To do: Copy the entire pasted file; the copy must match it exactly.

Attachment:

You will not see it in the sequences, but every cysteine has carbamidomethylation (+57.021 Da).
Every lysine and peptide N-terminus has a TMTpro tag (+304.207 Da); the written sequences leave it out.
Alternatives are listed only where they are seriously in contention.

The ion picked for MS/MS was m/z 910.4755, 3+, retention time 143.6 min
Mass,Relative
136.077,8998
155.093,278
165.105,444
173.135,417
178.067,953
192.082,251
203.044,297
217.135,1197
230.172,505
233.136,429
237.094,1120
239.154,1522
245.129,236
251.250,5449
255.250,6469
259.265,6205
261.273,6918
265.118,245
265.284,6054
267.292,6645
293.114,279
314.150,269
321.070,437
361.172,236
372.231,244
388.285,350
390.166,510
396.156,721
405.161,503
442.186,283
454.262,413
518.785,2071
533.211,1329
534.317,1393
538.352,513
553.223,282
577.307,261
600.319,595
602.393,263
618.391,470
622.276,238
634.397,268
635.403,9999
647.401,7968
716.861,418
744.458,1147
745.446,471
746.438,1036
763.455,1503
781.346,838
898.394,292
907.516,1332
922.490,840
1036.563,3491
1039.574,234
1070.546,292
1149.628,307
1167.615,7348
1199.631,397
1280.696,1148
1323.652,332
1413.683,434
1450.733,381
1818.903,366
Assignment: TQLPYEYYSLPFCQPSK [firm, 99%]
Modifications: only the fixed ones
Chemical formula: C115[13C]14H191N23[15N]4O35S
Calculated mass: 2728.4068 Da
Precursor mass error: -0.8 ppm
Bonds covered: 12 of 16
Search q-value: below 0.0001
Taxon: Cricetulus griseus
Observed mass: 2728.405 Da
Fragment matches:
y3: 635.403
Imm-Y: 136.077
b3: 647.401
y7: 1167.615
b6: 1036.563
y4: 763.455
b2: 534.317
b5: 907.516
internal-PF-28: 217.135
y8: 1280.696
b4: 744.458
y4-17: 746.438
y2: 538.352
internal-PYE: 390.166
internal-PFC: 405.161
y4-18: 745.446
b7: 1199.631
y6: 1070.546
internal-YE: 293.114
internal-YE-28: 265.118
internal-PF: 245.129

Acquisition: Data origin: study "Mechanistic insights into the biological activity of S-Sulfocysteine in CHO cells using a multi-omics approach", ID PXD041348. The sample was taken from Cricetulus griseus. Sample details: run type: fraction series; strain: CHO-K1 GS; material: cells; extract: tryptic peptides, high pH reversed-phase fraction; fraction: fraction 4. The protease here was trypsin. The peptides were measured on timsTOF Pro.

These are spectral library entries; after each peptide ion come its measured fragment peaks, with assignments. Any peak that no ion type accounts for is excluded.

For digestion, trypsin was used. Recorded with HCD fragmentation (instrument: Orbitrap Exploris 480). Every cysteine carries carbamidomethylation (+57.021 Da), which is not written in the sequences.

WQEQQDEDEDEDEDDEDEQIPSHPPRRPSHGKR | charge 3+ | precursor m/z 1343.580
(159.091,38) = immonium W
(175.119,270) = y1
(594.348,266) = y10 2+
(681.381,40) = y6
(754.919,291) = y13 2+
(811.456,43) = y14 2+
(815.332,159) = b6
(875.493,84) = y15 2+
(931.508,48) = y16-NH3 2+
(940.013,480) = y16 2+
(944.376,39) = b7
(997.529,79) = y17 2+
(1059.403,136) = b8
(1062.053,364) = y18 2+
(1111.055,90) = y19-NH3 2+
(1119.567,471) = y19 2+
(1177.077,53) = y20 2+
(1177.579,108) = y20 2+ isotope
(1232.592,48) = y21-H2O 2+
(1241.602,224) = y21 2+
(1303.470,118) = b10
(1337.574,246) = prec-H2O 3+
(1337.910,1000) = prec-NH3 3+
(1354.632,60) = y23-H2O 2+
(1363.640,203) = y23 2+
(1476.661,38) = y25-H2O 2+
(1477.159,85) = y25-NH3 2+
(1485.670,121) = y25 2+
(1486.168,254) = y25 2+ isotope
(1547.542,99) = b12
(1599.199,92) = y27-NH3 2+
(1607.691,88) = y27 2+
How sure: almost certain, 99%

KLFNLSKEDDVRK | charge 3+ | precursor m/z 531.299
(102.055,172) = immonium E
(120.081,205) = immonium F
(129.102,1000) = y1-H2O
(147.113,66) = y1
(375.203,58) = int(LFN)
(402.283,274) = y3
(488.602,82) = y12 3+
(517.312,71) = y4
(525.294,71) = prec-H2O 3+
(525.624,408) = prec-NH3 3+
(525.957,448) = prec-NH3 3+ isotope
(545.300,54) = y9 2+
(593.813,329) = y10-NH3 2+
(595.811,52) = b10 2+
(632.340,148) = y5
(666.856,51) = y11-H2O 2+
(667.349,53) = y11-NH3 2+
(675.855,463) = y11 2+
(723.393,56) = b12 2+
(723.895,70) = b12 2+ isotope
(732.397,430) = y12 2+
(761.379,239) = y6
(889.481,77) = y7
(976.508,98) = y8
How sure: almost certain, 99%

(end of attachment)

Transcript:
You will not see it in the sequences, but every cysteine has carbamidomethylation (+57.021 Da).
Every lysine and peptide N-terminus has a TMTpro tag (+304.207 Da); the written sequences leave it out.
Alternatives are listed only where they are seriously in contention.

The ion picked for MS/MS was m/z 910.4755, 3+, retention time 143.6 min
Mass,Relative
136.077,8998
155.093,278
165.105,444
173.135,417
178.067,953
192.082,251
203.044,297
217.135,1197
230.172,505
233.136,429
237.094,1120
239.154,1522
245.129,236
251.250,5449
255.250,6469
259.265,6205
261.273,6918
265.118,245
265.284,6054
267.292,6645
293.114,279
314.150,269
321.070,437
361.172,236
372.231,244
388.285,350
390.166,510
396.156,721
405.161,503
442.186,283
454.262,413
518.785,2071
533.211,1329
534.317,1393
538.352,513
553.223,282
577.307,261
600.319,595
602.393,263
618.391,470
622.276,238
634.397,268
635.403,9999
647.401,7968
716.861,418
744.458,1147
745.446,471
746.438,1036
763.455,1503
781.346,838
898.394,292
907.516,1332
922.490,840
1036.563,3491
1039.574,234
1070.546,292
1149.628,307
1167.615,7348
1199.631,397
1280.696,1148
1323.652,332
1413.683,434
1450.733,381
1818.903,366
Assignment: TQLPYEYYSLPFCQPSK [firm, 99%]
Modifications: only the fixed ones
Chemical formula: C115[13C]14H191N23[15N]4O35S
Calculated mass: 2728.4068 Da
Precursor mass error: -0.8 ppm
Bonds covered: 12 of 16
Search q-value: below 0.0001
Taxon: Cricetulus griseus
Observed mass: 2728.405 Da
Fragment matches:
y3: 635.403
Imm-Y: 136.077
b3: 647.401
y7: 1167.615
b6: 1036.563
y4: 763.455
b2: 534.317
b5: 907.516
internal-PF-28: 217.135
y8: 1280.696
b4: 744.458
y4-17: 746.438
y2: 538.352
internal-PYE: 390.166
internal-PFC: 405.161
y4-18: 745.446
b7: 1199.631
y6: 1070.546
internal-YE: 293.114
internal-YE-28: 265.118
internal-PF: 245.129

Acquisition: Data origin: study "Mechanistic insights into the biological activity of S-Sulfocysteine in CHO cells using a multi-omics approach", ID PXD041348. The sample was taken from Cricetulus griseus. Sample details: run type: fraction series; strain: CHO-K1 GS; material: cells; extract: tryptic peptides, high pH reversed-phase fraction; fraction: fraction 4. The protease here was trypsin. The peptides were measured on timsTOF Pro.

These are spectral library entries; after each peptide ion come its measured fragment peaks, with assignments. Any peak that no ion type accounts for is excluded.

For digestion, trypsin was used. Recorded with HCD fragmentation (instrument: Orbitrap Exploris 480). Every cysteine carries carbamidomethylation (+57.021 Da), which is not written in the sequences.

WQEQQDEDEDEDEDDEDEQIPSHPPRRPSHGKR | charge 3+ | precursor m/z 1343.580
(159.091,38) = immonium W
(175.119,270) = y1
(594.348,266) = y10 2+
(681.381,40) = y6
(754.919,291) = y13 2+
(811.456,43) = y14 2+
(815.332,159) = b6
(875.493,84) = y15 2+
(931.508,48) = y16-NH3 2+
(940.013,480) = y16 2+
(944.376,39) = b7
(997.529,79) = y17 2+
(1059.403,136) = b8
(1062.053,364) = y18 2+
(1111.055,90) = y19-NH3 2+
(1119.567,471) = y19 2+
(1177.077,53) = y20 2+
(1177.579,108) = y20 2+ isotope
(1232.592,48) = y21-H2O 2+
(1241.602,224) = y21 2+
(1303.470,118) = b10
(1337.574,246) = prec-H2O 3+
(1337.910,1000) = prec-NH3 3+
(1354.632,60) = y23-H2O 2+
(1363.640,203) = y23 2+
(1476.661,38) = y25-H2O 2+
(1477.159,85) = y25-NH3 2+
(1485.670,121) = y25 2+
(1486.168,254) = y25 2+ isotope
(1547.542,99) = b12
(1599.199,92) = y27-NH3 2+
(1607.691,88) = y27 2+
How sure: almost certain, 99%

KLFNLSKEDDVRK | charge 3+ | precursor m/z 531.299
(102.055,172) = immonium E
(120.081,205) = immonium F
(129.102,1000) = y1-H2O
(147.113,66) = y1
(375.203,58) = int(LFN)
(402.283,274) = y3
(488.602,82) = y12 3+
(517.312,71) = y4
(525.294,71) = prec-H2O 3+
(525.624,408) = prec-NH3 3+
(525.957,448) = prec-NH3 3+ isotope
(545.300,54) = y9 2+
(593.813,329) = y10-NH3 2+
(595.811,52) = b10 2+
(632.340,148) = y5
(666.856,51) = y11-H2O 2+
(667.349,53) = y11-NH3 2+
(675.855,463) = y11 2+
(723.393,56) = b12 2+
(723.895,70) = b12 2+ isotope
(732.397,430) = y12 2+
(761.379,239) = y6
(889.481,77) = y7
(976.508,98) = y8
How sure: almost certain, 99%